The paper provides an existence principle for a general boundary value problem of the form , a.e. , , , with the state-dependent impulses , where the impulse points t are determined as solutions of the equations , , . Here, , , the functions , , are Lebesgue integrable on and satisfies the Carathéodory conditions on . The impulse functions , , , and the barrier functions , , are continuous on and , respectively. The functionals , , are linear and bounded on the space of left-continuous regulated (i.e. having finite one-sided limits at each point) on vector functions. Provided the data functions h and are bounded, transversality conditions which guarantee that each possible solution of the problem in a given region crosses each barrier at the unique impulse point are presented, and consequently the existence of a solution to the problem is proved.
MSC: 34B37, 34B10, 34B15.
Keywords:nonlinear higher-order ODE; state-dependent impulses; general linear boundary conditions; transversality conditions; fixed point
In this paper we are interested in the nonlinear ordinary differential equation of the nth-order () with state-dependent impulses and general linear boundary conditions on the interval . Studies of real-life problems with state-dependent impulses can be found e.g. in [1-6]. Here we consider the equation
subject to the impulse conditions
and the linear boundary conditions
In what follows we use this notation. Let . By we denote the set of all matrices of the type with real valued coefficients. Let denote the transpose of . Let be the set of all n-dimensional column vectors , where , , and . By we denote the set of all mappings with continuous components. By , , , , , , we denote the sets of all mappings whose components are, respectively, essentially bounded functions, Lebesgue integrable functions, left-continuous regulated functions, absolutely continuous functions, functions with bounded variation and functions with continuous derivatives of the kth order on the interval . By we denote the set of all functions satisfying the Carathéodory conditions on the set . Finally, by we denote the characteristic function of the set .
is a linear space, and equipped with the sup-norm it is a Banach space (see [, Theorem 3.6]). In particular, we set
In this paper we provide sufficient conditions for the solvability of problem (1)-(3). This problem is a generalization of problems studied in the papers [8-10] which are devoted to the second-order differential equation. Other types of initial or boundary value problems for the first- or second-order differential equations with state-dependent impulses can be found in [11-19]. To get the existence results for problem (1)-(3), we exploit the paper  with fixed-time impulsive problems.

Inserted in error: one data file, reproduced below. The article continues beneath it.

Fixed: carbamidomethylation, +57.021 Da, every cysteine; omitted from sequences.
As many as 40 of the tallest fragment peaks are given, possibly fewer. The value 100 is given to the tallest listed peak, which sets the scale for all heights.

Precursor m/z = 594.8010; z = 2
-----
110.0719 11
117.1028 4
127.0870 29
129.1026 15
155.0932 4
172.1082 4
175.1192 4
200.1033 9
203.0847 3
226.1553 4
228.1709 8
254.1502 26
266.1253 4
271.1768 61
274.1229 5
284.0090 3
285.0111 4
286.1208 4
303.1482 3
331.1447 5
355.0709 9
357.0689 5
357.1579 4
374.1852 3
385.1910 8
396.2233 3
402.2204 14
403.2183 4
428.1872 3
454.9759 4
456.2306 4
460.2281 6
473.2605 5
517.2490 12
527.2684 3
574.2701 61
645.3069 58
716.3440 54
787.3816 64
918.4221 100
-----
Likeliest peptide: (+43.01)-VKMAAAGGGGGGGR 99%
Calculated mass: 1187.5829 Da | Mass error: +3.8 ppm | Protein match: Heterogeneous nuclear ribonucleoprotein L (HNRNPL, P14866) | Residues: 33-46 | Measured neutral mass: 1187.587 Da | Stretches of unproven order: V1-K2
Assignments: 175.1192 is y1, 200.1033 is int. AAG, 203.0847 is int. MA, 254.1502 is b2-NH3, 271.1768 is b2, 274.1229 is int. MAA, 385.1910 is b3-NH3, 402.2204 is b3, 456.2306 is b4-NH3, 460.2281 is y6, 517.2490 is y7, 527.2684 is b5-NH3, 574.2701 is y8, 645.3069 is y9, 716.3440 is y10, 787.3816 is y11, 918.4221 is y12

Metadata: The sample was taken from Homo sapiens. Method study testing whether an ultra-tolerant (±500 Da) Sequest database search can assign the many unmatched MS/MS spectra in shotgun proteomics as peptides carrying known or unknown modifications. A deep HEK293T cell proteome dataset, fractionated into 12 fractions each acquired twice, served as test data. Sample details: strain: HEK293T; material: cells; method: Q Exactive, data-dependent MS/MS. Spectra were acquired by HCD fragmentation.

Here we assume that
Remark 1 The integral in formula (4) is the Kurzweil-Stieltjes integral, whose definition and properties can be found in . The fact that each linear bounded functional on can be written uniquely in the form described in (4) is proved in . See also .
Now let us define a solution of problem (1)-(3).
2 Problem with impulses at fixed times
In the paper  we have found an operator representation to the special type of problem (1)-(3) having impulses at fixed times. This is the case that the barrier functions in (2) are constant functions, i.e. there exist satisfying such that
Note that boundary value problems for higher-order differential equations with impulses at fixed times have been studied for example in [23-31] and for delay higher-order impulsive equations in [32,33].
Let us summarize the results of the paper  according to our needs. Assume that the linear homogeneous problem
Remark 3 In order to state one of the main results of  we introduce the set of all functions u continuous on the intervals , with from (5), having their derivatives continuously extendable onto these intervals. This set is denoted by . For we define
Equipped with the standard addition, scalar multiplication, and with the norm
Theorem 4 [, Theorem 17]
Remark 5 Let us note that the row vector
Remark 6 Let us put
Then the operator ℋ in Theorem 4 can be written as
Therefore a (unique) solution of problem (17) has the form
Remark 7 Under the assumption (9) we are allowed using (11) to define the functions
for . Let us stress that , as well as , do not depend on the choice of fundamental system , but only on the data of problem (6). The functions possess crucial properties for our approach. From their definition it follows that for each
3 Transversality conditions
The most results for differential equations with state-dependent impulses concern initial value problems. Theorems about the existence, uniqueness or extension of solutions of initial value problems, and about intersections of such solutions with barriers can be found for example in [, Chapter 5].
A different approach has to be used when boundary value problems with state-dependent impulses are discussed and boundary conditions are imposed on a solution anywhere in the interval including unknown points of impulses. This is the case of problem (1)-(3).
Our approach is based on the existence of a fixed point of an operator ℱ in some set (cf. Lemma 12), where is a ball defined in (28). In order to get a fixed point, we need to prove for functions of assertions about their transversality through barriers. Such assertions are contained in Lemmas 9 and 10 and it is important that they are valid for all functions in and not only for solutions of problem (1), (2).